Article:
I’ve attended the AFCA Convention for the last seven years, and at every single one I’ve heard a coach give a room of his peers the following advice: Chase a fit, not a job. Chase purpose, not a title. Rather than focus on getting a certain job, a certain title, a certain level, find a job that is an accurate representation of your talents.
Thing is, it’s much easier to tell that to other people than yourself.
If you’re a Division II coordinator and a Division I school comes calling, who has the fortitude and the self-awareness to turn that down? If you’ve spent the past eight years coaching wide receivers and a coach calls offering his offensive coordinator job, do you have it in you to say, “No thanks, I’m a position coach at heart.”
Yeah, it’s hard, even when you’re Nick Saban.
Saban was elected to the 2020 class of the Louisiana Sports Hall of Fame on Tuesday, and he gave an interview to The Advertiser‘s Glenn Guilbeau where he admitted his 2004 departure from LSU for the Miami Dolphins was him chasing a label, not fit.
“I remember Richard Gill and Skip and I meeting in Skip’s office,” Saban said. “And I was really torn about it. And Skip said, ‘You’ve just got to decide what you want your legacy to be. You want it to be as a college coach? Or do you want to try to make a name for yourself as a NFL coach?’
“And I really wanted to be a college coach, but I had it in the back of my mind all the time that the ultimate thing that you could accomplish in the profession was to be a head coach in the NFL. Don’t ask me why. But that was just kind of there. And I thought, probably because of Wayne Huizenga (the late Dolphins’ owner) that was the right one. He was a pretty good recruiter.”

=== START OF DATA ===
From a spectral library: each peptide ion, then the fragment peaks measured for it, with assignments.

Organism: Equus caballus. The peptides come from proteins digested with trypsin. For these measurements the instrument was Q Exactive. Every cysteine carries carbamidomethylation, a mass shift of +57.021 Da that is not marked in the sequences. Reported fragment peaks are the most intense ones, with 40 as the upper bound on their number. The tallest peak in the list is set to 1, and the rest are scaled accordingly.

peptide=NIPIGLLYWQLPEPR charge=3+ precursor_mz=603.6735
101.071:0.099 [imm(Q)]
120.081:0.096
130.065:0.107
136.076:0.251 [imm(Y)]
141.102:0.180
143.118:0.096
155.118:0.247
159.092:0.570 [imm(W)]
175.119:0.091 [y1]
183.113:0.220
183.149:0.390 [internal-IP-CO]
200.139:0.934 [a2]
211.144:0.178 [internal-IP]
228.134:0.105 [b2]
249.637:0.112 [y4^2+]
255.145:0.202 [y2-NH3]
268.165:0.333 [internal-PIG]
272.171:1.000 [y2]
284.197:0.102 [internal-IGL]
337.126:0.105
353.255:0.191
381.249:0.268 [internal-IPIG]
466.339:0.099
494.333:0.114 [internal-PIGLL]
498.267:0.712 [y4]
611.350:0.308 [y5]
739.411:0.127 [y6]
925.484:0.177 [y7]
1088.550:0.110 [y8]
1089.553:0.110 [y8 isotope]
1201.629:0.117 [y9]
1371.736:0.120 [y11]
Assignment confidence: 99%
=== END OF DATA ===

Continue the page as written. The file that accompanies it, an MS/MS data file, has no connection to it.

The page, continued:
“As it turns out, what I learned from that experience in hindsight was, it was a huge mistake to leave college football,” Saban said. “And I know a lot of LSU fans think I left for whatever reasons, but I left because I wanted to be a pro coach, or thought I wanted to be a pro coach. We loved LSU. We worked hard to build the program. If there was one thing professionally that I would do over again, it would’ve been not to leave LSU.”
Saban went 48-16 with two SEC championships and a national championship in 2003 from 2000-04, and there were really no signs that the purple monster he’d built was slowing down, with Jimbo Fisher and Will Muschamp as his coordinators, Kirby Smart as his defensive backs coach, and 15 players who would later be selected over the three following NFL drafts. Saban traded all that in to coach the Miami Dolphins. He went 9-7 in his first season of 2005 and, after a trade to acquire Drew Brees from the San Diego Chargers fell through, Saban went 6-10 with the Dolphins in 2006 and was back in the college game by 2007.
The rest is well-written history from there, but Saban easily could have easily paid a higher price for his decision to trade the right job for a more prestigious one. Imagine if Rich Rodriguez hadn’t given second thoughts to taking the Alabama job. Saban is probably coaching in college today, but where?
It’s hard not to become intoxicated on the champagne of higher titles, higher salaries and higher levels. It’s human nature, even, and even Nick Saban himself is susceptible to it.